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Guide: How to Haul Your Kayak

Guide: How To Haul Your Kayak

Really interested in taking up kayaking but have no idea how are you going to get your kayaks from here to there? Read on for an overview of several ways you can haul your kayak.

Truck Bed

If you have a pickup truck, you are in luck. An open truck bed is by far the simplest way to transport your kayaks. Open the tailgate, and throw the kayaks in. Larger trucks can easily fit four kayaks, while smaller trucks may only be able to fit two. Lift the noses to latch the tailgate or leave them flat.

You can now secure the boats to the truck using bungee cords, ratchet straps, or rope. Wiggle each kayak to make sure it is properly secured. It should not move when you push or pull on it. A kayak can act like a sail. If the wind catches it and it isn’t properly secured, it could fly out as you drive down the highway. Be sure to attach a red flag to the end of one kayak (a red rag will do). It is required by law in many jurisdictions. Regardless, this will help it be more visible to traffic.

Roof Racks

Planning on kayaking frequently? You will probably want to invest in roof racks. They are a convenient and secure way to haul your kayaks. When selecting your roof racks, the type of vehicle you have and its size will be the biggest consideration. You will also want to determine if the racks are adjustable and fit your kayak and whether you will be transporting more than one kayak. Always select roof racks made of durable, anti-corrosion material. This is particularly important for sea-kayakers that are frequently near salt-water. Last but certainly not least, the number of kayaks you will be hauling will affect the type of roof rack suitable for you.

There are many styles of roof racks worth considering:

J-Style Kayak Roof Racks

When transporting a single kayak, J-style racks are popular. When not in use, many of these racks fold down. You can leave them on your vehicle and be ready to head off on your next kayaking adventure at a moment’s notice. Your kayak is held at a 45-degree angle in a J-style rack. This leaves a small amount of storage space on either side of your boat or room for a second J-style rack and another kayak. Choose racks constructed using corrosion-resistant, heavy-duty steel. Of note, all roof rack systems cause a whistling noise while traveling at highway speeds.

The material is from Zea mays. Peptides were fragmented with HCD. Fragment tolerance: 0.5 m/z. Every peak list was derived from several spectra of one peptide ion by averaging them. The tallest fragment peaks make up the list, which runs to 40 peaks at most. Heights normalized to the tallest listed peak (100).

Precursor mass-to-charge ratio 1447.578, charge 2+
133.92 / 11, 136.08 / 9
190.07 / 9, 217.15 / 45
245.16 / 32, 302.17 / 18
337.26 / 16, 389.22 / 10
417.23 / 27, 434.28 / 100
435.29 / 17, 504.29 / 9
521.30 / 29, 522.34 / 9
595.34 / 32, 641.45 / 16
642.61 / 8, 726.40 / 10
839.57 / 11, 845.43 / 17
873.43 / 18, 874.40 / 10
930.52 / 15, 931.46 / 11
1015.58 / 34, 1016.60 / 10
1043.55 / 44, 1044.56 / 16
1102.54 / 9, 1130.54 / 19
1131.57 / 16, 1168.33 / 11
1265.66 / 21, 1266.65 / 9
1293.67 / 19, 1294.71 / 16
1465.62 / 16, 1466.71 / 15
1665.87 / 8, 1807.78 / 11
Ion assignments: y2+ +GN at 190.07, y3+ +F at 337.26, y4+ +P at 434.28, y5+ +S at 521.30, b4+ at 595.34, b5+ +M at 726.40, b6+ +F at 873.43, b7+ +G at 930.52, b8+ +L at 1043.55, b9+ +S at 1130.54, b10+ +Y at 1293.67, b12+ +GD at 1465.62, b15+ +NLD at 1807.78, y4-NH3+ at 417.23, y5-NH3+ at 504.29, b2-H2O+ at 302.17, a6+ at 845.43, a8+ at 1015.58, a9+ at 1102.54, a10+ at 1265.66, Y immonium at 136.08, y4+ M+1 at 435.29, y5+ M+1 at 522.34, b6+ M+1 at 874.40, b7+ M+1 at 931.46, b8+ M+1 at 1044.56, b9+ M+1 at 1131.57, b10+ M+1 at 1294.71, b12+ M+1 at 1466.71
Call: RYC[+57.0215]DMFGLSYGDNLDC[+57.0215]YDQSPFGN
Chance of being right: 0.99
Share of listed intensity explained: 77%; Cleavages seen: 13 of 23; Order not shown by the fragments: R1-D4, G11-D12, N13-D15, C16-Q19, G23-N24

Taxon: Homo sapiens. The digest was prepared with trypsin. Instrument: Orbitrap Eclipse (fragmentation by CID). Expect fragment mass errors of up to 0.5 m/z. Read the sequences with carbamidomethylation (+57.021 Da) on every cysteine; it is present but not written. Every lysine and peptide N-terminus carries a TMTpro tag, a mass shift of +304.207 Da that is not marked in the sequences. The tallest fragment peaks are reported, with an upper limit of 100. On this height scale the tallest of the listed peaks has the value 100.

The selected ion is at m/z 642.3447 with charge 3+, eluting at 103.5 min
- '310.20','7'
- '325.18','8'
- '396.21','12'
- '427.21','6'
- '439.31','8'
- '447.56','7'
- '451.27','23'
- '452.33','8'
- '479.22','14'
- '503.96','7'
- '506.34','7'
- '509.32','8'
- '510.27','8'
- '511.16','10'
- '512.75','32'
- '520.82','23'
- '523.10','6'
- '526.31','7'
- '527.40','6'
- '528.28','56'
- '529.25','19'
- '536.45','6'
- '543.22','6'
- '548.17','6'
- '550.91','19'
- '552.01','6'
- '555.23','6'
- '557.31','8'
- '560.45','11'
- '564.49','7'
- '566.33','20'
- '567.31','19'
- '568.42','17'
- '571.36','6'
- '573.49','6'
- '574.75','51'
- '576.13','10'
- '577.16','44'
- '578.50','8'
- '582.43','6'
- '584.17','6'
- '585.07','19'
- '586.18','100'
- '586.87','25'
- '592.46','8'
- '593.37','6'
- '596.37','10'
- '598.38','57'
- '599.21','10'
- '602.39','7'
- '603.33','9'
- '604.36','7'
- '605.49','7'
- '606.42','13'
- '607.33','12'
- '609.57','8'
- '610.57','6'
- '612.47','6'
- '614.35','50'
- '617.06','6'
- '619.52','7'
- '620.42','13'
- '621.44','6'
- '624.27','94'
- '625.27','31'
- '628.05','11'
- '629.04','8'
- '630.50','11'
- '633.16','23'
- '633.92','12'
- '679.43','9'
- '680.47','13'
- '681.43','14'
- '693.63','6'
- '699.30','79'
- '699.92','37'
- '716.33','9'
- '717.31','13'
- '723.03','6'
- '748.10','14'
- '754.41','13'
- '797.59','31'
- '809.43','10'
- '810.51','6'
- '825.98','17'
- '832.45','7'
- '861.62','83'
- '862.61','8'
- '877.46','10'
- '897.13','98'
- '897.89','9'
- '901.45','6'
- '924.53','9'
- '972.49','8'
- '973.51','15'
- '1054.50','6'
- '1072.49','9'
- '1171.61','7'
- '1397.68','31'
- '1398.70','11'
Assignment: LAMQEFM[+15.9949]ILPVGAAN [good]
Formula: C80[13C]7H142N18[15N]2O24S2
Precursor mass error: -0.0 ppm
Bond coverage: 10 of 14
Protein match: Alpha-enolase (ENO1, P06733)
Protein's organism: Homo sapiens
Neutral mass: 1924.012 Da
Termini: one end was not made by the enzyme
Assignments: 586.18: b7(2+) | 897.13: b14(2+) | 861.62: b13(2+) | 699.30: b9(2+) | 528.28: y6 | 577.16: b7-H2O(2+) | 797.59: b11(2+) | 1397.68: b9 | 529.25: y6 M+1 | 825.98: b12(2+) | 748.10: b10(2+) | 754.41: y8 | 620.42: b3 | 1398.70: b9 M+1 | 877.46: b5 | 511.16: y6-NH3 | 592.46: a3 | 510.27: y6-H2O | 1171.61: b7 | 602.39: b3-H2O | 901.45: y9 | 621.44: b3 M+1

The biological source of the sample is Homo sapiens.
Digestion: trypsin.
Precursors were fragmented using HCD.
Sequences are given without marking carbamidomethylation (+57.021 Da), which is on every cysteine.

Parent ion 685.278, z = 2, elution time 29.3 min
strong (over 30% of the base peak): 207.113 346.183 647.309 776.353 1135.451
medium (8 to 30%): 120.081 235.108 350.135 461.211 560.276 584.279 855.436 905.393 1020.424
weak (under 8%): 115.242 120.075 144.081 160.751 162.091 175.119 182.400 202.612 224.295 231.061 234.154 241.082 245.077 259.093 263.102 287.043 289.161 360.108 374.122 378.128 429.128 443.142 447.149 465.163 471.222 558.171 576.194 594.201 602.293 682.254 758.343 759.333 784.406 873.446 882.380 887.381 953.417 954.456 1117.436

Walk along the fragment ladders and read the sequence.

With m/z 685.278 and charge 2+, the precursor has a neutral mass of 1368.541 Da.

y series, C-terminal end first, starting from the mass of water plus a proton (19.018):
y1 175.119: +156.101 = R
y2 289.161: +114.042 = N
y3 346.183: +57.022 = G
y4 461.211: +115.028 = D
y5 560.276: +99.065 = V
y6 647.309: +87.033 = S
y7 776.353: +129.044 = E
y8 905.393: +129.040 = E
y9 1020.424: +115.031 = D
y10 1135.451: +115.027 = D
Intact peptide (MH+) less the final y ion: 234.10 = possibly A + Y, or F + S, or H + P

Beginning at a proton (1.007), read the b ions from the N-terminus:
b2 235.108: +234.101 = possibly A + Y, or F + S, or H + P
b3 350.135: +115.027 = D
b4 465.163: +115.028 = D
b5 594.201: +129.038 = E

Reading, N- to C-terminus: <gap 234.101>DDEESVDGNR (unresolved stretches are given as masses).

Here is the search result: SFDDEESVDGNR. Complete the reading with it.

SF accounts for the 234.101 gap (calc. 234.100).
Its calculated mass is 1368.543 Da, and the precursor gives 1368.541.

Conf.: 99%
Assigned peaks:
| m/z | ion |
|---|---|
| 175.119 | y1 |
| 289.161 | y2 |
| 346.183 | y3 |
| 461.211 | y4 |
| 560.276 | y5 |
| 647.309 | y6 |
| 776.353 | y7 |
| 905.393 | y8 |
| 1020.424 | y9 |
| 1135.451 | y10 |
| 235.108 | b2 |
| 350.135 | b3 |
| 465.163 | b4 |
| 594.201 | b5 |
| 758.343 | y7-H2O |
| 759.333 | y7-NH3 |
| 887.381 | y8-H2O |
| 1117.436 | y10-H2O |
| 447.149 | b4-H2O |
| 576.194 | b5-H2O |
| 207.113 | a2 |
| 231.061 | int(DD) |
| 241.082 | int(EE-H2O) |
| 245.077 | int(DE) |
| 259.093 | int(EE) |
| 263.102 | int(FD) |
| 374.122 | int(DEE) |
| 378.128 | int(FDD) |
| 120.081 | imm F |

Recommended:

Yakima J-Style Fold-Down Kayak Roof Rack
Yakima JayLow, J-Style Rooftop Kayak Carrier

This is the priciest of the roof rack systems we recommend, but they are great value. What we like about this rack system is that you can carry 2 kayaks with the J cradles in the ‘stacker’ position. They accommodate many styles and sizes of kayaks. These racks are well constructed and include adjustable padding to protect your kayaks. They are easy to install, include all of the hardware and come with tie-down straps. No tools are required for assembly and the racks fold down when not in use. To load the kayak, you simply lift it up and over on its side onto the J-hook. The one drawback of this racking system is that it doesn’t have security locks, but they can be purchased separately.

Horizontal Roof Racks

For more aerodynamic transportation of one kayak, horizontal racks hold your kayak in place parallel to your car’s roof. Simply install cross-bars between your side rails and use ratchet straps and rope to secure your kayaks to the roof racks. You may need foam blocks or cradles depending on the shape of the bottom of your kayak.

Vertical Roof Racks

Vertical kayak racks are yet another option. With these racks, you slide your kayak in on its side (not vertically, because that would just be odd-looking!) They are simple to install and usually affordable. Depending on you your roof size, you may be able to carry as many 4 kayaks.

Lift-Assisted Kayak Roof Rack

If you are a frequent solo kayaker, a lift-assisted rack may be worth the investment. There are different styles of lift-assisted racks, many feature hooks that slide down, allowing you to easily attach your kayak to the rack. The rack then acts as a lever, distributing the weight of lifting the kayak onto the roof of your vehicle. This is an excellent option for anyone who isn’t able to or want to more easily lift their kayak onto the roof of their car on their own. Lift-assisted racks are awesome if you have a heavier boat.